The Trump administration is readying a tough stance against a Russian gas pipeline with sanctions, according to the Wall Street Journal. The move is driving tensions between the U.S., Germany, and other parts of the EU. The reason is a combination of geopolitics and competition in selling natural gas.
At the center of the current controversy is the Nord Stream 2 pipeline, a joint project between Germany and Russia, according to Deutsche Welle. The 746-mile pipeline from wells near St. Petersburg to Greifswald in northeastern Germany would run under the Baltic Sea. Germany could double the amount of natural gas it imports from Russia, which already supplies 40% of the country’s gas consumption.
The geopolitics are complicated. The EU wants to move away from Russia as a supplier of energy and the EU Commission explicitly has refused to back Nord Stream 2. The underwater route also bypasses central and eastern European countries that are accustomed to collecting gas transit fees. Ukraine is concerned because it, too, makes $2 billion a year on gas transit fees, a key source of income.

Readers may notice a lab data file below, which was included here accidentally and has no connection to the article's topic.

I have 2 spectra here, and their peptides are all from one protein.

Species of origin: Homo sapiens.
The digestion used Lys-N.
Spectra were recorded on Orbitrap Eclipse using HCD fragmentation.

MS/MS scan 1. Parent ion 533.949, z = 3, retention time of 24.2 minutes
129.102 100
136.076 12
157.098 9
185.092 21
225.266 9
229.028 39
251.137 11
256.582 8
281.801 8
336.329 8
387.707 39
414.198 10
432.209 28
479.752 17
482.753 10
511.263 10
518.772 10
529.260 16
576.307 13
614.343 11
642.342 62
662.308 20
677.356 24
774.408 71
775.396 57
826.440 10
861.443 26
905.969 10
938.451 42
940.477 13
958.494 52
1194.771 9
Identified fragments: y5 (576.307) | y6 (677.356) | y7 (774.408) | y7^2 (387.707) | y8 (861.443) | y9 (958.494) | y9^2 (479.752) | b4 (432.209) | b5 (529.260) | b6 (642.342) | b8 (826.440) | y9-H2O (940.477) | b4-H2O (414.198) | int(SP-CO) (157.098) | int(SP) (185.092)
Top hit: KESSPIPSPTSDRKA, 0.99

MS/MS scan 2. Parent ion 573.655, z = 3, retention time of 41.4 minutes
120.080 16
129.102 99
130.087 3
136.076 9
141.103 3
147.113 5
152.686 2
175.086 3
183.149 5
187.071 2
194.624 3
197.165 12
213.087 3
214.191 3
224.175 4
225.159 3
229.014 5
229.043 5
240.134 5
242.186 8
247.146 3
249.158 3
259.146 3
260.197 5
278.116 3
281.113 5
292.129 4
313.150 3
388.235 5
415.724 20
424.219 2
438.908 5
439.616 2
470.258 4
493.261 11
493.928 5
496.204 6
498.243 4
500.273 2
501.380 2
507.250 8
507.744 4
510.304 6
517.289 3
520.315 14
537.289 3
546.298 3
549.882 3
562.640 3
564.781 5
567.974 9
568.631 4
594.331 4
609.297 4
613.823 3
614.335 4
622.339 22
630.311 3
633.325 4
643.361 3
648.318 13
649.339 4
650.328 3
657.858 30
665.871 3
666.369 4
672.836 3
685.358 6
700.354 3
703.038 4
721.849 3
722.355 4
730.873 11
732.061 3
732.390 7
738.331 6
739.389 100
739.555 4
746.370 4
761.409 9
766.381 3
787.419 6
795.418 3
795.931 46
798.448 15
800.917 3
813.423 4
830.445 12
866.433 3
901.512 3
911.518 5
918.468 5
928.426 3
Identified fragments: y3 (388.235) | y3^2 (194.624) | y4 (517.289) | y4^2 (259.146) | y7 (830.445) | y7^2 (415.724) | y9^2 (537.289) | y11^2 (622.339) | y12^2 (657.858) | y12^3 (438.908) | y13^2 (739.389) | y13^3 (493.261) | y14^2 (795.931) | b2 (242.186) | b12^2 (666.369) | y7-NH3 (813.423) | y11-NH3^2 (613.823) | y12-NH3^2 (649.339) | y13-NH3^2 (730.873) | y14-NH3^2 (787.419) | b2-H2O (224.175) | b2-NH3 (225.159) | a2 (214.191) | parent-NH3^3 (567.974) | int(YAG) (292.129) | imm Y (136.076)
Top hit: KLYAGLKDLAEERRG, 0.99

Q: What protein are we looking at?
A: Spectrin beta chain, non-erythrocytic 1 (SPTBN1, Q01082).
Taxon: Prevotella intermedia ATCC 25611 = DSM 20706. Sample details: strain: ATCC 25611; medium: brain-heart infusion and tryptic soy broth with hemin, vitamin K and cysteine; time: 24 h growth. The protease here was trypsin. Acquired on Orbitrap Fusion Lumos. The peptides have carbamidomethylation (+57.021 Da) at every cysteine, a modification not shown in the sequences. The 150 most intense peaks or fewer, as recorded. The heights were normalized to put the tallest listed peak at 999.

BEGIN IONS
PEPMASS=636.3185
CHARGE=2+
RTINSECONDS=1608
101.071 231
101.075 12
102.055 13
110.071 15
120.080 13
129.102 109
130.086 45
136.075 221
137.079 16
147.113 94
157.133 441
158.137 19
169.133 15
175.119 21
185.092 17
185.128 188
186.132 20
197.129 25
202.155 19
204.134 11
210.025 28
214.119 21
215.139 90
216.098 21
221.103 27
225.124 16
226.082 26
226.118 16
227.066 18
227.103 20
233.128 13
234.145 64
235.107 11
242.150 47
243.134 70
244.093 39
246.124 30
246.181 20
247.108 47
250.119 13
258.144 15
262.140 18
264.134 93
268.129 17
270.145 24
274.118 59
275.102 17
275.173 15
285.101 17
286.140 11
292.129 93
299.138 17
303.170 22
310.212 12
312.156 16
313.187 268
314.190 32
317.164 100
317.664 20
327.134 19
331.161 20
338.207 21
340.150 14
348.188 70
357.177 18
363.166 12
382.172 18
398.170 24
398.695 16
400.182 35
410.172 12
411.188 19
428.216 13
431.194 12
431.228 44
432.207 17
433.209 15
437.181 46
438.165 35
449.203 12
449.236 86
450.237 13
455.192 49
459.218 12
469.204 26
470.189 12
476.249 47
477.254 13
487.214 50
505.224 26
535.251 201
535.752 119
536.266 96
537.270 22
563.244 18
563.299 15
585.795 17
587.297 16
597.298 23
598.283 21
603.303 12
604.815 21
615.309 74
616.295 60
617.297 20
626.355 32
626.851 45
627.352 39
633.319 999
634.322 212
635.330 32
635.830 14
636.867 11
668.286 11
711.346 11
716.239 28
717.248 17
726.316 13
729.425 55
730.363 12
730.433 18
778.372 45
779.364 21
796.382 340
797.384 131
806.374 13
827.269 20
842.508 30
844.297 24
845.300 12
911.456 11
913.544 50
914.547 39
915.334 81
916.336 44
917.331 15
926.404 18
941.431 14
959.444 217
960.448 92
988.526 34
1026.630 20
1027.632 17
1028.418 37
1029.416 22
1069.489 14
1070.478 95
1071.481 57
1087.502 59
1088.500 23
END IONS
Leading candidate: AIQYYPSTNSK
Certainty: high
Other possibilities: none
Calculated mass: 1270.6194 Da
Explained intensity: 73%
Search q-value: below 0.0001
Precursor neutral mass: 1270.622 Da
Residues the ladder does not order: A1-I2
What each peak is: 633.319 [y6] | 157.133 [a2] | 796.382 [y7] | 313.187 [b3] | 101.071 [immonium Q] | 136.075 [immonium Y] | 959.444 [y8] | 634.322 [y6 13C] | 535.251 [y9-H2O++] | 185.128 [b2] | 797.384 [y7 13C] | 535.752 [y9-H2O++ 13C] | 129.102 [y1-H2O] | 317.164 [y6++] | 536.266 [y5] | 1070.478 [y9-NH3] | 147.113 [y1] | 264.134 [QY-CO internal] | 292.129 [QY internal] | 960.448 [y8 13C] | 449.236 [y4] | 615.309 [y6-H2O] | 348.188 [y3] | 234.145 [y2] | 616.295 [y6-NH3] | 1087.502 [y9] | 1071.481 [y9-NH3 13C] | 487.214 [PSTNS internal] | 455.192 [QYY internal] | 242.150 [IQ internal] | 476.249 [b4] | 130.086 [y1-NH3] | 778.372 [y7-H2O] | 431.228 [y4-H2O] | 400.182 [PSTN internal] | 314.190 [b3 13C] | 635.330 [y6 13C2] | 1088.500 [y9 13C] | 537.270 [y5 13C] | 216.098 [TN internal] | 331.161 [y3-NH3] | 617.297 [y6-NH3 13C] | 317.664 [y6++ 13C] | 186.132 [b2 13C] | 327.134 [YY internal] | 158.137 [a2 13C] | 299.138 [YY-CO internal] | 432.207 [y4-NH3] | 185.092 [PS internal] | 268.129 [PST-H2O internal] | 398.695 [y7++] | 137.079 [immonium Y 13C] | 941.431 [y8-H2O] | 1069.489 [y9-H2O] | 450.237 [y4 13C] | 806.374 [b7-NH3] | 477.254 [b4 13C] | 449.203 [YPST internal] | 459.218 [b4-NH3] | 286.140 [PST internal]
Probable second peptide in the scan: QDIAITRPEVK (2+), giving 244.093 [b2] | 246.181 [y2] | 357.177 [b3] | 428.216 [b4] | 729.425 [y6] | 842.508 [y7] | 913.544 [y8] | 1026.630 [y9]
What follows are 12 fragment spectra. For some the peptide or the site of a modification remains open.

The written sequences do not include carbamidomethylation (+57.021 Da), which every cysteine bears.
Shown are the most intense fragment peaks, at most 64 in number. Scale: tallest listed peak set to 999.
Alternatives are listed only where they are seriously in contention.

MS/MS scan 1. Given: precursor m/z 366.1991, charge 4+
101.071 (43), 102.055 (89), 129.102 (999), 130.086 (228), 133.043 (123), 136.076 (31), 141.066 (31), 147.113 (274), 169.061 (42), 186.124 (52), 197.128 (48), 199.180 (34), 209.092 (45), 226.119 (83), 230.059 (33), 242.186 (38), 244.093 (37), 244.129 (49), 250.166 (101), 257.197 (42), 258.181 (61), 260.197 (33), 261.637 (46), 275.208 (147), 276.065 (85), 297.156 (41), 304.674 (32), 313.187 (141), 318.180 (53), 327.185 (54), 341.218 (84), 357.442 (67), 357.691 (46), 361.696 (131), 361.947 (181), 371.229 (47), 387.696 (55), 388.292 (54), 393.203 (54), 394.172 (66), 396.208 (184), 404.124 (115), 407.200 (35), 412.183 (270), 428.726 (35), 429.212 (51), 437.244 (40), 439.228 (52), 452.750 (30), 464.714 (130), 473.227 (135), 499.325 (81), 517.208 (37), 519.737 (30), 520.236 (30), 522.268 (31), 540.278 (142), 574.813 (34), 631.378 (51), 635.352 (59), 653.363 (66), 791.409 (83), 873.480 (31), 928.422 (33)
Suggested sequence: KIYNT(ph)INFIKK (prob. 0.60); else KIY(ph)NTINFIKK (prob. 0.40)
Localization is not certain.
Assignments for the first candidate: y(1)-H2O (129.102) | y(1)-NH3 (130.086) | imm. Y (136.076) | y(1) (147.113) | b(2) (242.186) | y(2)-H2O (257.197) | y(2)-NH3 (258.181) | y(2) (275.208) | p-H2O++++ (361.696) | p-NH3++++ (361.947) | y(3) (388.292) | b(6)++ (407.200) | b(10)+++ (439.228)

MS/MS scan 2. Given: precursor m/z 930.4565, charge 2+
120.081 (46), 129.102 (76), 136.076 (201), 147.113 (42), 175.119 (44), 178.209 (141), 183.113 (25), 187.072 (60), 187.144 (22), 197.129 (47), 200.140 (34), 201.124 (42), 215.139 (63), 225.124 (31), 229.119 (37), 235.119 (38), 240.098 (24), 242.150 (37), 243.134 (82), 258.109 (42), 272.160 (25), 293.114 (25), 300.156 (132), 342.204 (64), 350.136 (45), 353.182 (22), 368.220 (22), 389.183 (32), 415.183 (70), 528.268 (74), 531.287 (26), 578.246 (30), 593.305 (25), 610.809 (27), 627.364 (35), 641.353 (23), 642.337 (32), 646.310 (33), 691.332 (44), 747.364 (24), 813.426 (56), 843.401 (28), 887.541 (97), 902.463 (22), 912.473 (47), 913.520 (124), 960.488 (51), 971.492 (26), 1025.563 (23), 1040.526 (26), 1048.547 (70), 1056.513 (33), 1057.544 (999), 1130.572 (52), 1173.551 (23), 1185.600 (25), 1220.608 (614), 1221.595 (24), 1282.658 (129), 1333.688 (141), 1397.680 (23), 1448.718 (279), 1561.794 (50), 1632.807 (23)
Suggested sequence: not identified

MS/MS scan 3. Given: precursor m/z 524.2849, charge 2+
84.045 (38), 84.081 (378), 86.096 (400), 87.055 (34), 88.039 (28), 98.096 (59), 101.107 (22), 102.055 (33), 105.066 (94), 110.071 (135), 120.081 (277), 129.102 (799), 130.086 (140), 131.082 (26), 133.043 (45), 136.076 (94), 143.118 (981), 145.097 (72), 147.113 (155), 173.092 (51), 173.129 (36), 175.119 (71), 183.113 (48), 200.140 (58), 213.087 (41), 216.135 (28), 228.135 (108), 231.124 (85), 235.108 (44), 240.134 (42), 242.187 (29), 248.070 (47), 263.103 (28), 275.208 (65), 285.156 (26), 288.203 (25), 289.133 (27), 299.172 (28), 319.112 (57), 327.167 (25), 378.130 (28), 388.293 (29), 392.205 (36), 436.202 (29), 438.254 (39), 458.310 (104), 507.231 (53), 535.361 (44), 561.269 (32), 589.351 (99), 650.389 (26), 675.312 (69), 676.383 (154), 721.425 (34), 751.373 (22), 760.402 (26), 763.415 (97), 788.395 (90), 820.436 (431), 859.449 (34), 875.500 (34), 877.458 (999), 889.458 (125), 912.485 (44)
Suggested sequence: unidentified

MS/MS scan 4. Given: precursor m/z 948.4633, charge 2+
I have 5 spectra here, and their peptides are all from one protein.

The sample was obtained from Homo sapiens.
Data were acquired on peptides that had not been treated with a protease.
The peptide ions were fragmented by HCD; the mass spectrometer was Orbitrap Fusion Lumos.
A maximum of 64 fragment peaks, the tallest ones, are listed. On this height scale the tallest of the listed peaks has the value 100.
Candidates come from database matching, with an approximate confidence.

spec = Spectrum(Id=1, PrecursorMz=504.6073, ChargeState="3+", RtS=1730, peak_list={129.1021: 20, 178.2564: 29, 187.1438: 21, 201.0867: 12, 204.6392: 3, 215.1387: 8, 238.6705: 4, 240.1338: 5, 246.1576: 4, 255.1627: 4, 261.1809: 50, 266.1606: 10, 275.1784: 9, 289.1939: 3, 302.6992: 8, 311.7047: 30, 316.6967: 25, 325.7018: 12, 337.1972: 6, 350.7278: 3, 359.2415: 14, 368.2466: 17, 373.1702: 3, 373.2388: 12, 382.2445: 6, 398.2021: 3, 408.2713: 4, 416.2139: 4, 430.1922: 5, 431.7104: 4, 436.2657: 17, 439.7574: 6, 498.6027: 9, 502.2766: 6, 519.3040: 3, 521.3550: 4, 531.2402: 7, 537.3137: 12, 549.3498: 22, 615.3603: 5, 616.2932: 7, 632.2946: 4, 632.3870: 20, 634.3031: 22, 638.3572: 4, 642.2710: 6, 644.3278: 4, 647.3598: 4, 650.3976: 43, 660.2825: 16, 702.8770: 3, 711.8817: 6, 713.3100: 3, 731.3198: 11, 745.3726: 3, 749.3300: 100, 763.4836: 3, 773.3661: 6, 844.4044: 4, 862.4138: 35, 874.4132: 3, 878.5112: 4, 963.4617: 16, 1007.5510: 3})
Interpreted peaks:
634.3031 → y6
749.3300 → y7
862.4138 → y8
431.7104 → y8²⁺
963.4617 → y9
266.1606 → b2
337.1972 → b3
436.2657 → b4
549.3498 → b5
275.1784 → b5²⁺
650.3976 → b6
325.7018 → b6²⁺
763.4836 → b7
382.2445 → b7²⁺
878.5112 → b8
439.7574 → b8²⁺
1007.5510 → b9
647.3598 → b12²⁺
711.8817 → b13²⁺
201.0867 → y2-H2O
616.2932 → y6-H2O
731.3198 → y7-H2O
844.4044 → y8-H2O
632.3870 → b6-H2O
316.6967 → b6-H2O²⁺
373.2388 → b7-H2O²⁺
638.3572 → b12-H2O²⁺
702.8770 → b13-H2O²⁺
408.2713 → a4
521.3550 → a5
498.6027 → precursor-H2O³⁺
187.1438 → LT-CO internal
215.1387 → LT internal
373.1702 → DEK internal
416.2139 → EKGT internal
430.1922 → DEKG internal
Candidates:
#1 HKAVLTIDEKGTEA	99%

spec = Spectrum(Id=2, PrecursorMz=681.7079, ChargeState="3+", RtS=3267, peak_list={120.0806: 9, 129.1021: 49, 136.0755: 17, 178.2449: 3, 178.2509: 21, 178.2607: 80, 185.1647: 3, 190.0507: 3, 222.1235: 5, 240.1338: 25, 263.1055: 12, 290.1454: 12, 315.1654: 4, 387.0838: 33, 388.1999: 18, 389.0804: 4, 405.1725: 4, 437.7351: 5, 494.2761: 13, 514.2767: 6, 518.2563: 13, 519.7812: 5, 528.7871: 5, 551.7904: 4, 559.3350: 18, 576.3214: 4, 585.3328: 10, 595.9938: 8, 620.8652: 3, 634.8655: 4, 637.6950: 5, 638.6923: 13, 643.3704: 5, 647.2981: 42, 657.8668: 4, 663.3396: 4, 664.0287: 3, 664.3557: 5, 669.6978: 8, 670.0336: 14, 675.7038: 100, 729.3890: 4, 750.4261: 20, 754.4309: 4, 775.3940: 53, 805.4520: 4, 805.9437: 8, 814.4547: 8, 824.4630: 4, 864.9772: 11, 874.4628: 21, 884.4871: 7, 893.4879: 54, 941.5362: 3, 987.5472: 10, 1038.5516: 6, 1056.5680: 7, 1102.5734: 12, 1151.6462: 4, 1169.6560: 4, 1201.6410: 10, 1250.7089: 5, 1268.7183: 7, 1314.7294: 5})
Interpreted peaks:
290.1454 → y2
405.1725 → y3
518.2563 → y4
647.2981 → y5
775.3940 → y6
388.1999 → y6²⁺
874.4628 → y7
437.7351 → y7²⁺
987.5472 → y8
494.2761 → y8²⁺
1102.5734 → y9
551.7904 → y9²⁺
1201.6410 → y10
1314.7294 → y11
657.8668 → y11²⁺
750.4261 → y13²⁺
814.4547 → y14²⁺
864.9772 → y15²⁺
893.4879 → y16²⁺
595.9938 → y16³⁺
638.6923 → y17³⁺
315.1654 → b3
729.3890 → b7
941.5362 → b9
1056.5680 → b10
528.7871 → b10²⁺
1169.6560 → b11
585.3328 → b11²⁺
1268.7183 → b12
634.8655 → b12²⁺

Then there’s the U.S., which views purchases from Russia as support for the country while 2014 sanctions over the invasion of Ukraine are still technically in force. After a meeting with German Chancellor Angela Merkel in July 2018, Donald Trump tweeted, “What good is NATO if Germany is paying Russia billions of dollars for gas and energy?” and “The U.S. is paying for Europe’s protection, then loses billions on Trade.”
Finally, there is money. The three largest natural gas producers in the world are the U.S., Russian, and Iran, according to the CIA World Factbook. Iran is hampered because of U.S. sanctions. By cutting off Iran on one hand and reducing Russian sales on the other, the U.S. could see more market activity and become a larger exporter.